Girls Can Shoe, Too
- April 10, 2015
- Jolyn Young
When I left my California home to cowboy in Nevada in my early twenties, I took my dad’s old horseshoeing tools and a basic knowledge of how to use them. My dad showed me how to trim, rasp and level a foot, but we got cut short on time when it came to the lesson on nailing the shoe onto the foot. I’d heard stories from older cowboys who said the first time they shod a horse their chinks were covered in blood, or all four shoes fell off by lunchtime, or the horse was lame for a month afterward. I figured I could do at least as bad as that, so I packed my old G.E. tools into a rusty metal box and headed east.
The first time I had to shoe a horse in my string, my boss watched me level a foot and declared me Farrier’s Helper. For the next several weeks, I helped him trim and level every foot of every horse he shod, even ones that weren’t in my string. I worked up to nailing shoes on the gentle ones and never drew blood, so I thought I was ready to shoe a horse on my own.
The first time I shod a horse all the way around, I was so excited I took up two spots on the couch when I watched TV at night. I had to call a friend and brag a little.
“I shod a whole horse for the first time last week,” I said.
“What did you do, a foot a day?” he asked.
“Of course not!” I replied. “I did half on Monday and half on Wednesday.”
The front feet took me roughly 3 hours, give or take 45 minutes. The hind feet took me approximately 2 hours, so I counted that as progress. My speed would have been improved greatly if a) I wasn’t required by the company to use used shoes, and b) if I was conditioned and in shape for the task. More than once, I had to suppress a deeply felt urge to lay down on the barn floor and gasp for air.
I developed a unique method, not currently taught at any professional horseshoeing school, of rasping a foot until I could no longer stand, then tacking a shoe on. I wasn’t afraid to set the foot down and rest in between nails, either.
I thought I would feel immense and complete satisfaction after tacking iron on a horse in my string, but after I clinched my last nail and straightened my back, I didn’t think, “Wow, check out what I did!” Instead, I felt the onset of total-body soreness, surveyed all the faults in my shoeing job, and thought, “Oh, crud, I hope nobody looks at his feet.”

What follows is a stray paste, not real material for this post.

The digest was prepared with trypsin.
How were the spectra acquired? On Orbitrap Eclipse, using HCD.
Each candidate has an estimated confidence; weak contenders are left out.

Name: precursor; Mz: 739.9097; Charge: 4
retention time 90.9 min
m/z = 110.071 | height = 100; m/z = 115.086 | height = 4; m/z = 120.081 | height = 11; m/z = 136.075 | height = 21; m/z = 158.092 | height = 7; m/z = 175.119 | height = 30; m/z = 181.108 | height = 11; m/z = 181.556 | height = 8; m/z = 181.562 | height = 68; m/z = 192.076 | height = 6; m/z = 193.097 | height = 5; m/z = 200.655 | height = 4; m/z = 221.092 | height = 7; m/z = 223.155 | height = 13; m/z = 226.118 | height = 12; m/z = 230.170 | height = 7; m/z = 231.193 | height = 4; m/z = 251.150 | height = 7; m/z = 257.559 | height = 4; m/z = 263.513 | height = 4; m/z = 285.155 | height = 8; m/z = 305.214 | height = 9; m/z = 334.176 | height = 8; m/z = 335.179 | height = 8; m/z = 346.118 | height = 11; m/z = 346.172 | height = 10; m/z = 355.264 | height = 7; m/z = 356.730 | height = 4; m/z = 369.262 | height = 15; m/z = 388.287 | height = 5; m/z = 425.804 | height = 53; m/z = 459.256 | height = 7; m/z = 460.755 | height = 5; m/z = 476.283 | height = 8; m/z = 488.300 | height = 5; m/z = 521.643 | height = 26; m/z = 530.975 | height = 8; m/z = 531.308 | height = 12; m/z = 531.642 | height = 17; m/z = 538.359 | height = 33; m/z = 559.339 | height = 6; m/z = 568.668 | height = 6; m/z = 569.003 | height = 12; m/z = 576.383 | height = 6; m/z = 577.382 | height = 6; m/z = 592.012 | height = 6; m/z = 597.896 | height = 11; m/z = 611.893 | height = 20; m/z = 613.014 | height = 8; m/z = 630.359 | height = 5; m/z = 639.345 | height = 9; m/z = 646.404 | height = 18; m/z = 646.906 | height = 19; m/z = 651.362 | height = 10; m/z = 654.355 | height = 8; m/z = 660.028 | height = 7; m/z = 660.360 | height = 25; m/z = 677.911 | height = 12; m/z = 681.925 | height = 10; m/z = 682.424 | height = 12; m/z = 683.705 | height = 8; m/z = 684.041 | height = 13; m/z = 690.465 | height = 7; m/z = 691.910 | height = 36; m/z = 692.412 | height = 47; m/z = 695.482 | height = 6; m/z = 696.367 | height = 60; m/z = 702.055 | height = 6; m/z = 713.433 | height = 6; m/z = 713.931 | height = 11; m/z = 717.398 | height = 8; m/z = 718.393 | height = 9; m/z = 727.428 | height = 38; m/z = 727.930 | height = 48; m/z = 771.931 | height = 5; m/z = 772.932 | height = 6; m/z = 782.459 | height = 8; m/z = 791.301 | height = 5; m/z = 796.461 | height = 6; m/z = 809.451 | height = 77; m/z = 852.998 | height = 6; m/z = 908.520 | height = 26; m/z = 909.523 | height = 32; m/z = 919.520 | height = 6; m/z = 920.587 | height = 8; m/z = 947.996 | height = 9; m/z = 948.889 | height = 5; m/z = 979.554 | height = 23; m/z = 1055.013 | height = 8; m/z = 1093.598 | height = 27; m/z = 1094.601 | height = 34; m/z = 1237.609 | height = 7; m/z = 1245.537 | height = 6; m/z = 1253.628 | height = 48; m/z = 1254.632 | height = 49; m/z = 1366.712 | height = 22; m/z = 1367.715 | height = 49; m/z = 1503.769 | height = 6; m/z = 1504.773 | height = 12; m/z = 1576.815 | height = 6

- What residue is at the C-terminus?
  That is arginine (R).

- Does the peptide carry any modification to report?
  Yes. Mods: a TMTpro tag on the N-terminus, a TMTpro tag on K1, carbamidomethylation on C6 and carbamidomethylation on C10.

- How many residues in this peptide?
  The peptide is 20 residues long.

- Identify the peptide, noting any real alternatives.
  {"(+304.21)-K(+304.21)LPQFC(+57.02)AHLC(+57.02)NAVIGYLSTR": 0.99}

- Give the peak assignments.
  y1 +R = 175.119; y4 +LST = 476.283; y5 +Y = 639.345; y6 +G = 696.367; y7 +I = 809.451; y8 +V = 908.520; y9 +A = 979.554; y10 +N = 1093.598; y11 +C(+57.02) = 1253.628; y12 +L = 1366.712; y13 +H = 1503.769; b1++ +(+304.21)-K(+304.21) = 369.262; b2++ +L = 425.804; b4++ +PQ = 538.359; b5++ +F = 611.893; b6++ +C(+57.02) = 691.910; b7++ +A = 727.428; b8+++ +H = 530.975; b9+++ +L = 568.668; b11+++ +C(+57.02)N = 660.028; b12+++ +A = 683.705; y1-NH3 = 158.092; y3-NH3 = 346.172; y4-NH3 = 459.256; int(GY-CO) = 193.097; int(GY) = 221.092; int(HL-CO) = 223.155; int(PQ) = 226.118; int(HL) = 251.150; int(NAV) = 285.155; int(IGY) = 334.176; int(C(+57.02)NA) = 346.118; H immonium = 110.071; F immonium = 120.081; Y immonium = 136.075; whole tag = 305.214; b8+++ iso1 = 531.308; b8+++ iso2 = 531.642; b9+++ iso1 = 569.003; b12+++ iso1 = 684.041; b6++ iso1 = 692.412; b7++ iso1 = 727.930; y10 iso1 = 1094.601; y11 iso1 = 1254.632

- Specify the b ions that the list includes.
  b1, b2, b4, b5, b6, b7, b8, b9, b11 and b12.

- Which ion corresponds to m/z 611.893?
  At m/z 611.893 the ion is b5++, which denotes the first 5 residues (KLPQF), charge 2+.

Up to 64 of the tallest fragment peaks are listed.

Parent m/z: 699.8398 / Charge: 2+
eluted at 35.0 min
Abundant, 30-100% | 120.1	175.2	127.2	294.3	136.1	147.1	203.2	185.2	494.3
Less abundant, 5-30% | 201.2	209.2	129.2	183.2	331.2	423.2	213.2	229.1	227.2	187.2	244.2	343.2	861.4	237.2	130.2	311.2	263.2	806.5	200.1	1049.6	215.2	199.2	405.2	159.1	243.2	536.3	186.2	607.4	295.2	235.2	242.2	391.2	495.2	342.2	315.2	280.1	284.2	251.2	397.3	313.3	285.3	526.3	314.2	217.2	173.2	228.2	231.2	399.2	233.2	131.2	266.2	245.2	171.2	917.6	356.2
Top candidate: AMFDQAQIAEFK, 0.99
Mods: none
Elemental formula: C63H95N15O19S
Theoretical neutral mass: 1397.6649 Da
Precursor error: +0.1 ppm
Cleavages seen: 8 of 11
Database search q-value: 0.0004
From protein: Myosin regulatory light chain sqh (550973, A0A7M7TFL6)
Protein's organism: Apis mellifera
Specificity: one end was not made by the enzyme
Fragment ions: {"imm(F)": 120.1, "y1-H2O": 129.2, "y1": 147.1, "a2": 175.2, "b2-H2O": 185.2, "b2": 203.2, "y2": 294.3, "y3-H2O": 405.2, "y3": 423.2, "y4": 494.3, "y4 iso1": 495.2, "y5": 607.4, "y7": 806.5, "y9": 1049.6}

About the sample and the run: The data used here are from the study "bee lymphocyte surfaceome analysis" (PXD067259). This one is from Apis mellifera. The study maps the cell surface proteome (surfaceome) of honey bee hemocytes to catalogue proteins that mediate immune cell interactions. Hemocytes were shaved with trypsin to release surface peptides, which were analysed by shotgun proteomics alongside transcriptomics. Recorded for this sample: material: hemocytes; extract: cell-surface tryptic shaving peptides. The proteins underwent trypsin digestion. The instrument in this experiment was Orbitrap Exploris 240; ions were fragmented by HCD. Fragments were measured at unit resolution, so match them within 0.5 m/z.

But, that shoe job lasted for a couple months and never crippled Owyhee, my test subject. At that point, “sound” and “still there” were pretty much my main two requirements in a shoeing job I claimed in public. In the future, I plan to add more, such as “does not look like a beaver chewed on the front of his hoof” or “nails organized into a tidy row, not staggered for strength.”
For the last couple years, my shoeing career has been put on hold. My husband, Jim, jokes that he started dating me because I rode colts and could shoe my own horses, but all my shoeing tools mysteriously appeared in his shoeing box soon after we were married. I told him “Well, mister, that’s what you get for being so irresistible that our full-term baby was born four months after the wedding.”
Morning sickness and shoeing don’t mix, and now shoeing while keeping an eye on a toddler don’t mix. Once our daughter gets old enough to keep herself out of kicking range, I’ll pick up my shoeing tools again. I liked riding a horse I had shod myself, and it’s definitely a chore that’ll keep a person toned without ever buying a gym membership.
Until I start doing my own shoeing again, I’m grateful for my husband’s awesome (read: extremely particular, bordering on anal-retentive) horseshoeing skills. I only ride a few times a year during this phase of my life, and I’m lucky to hop on a well-shod bridle horse when I do. I just hope he sharpens my hoof knife before he hands my shoeing outfit back.
About Jolyn Young
Jolyn Young lives near Montello, NV with her cowboy husband and 3 small kids. For more, visit www.jolynyoung.com....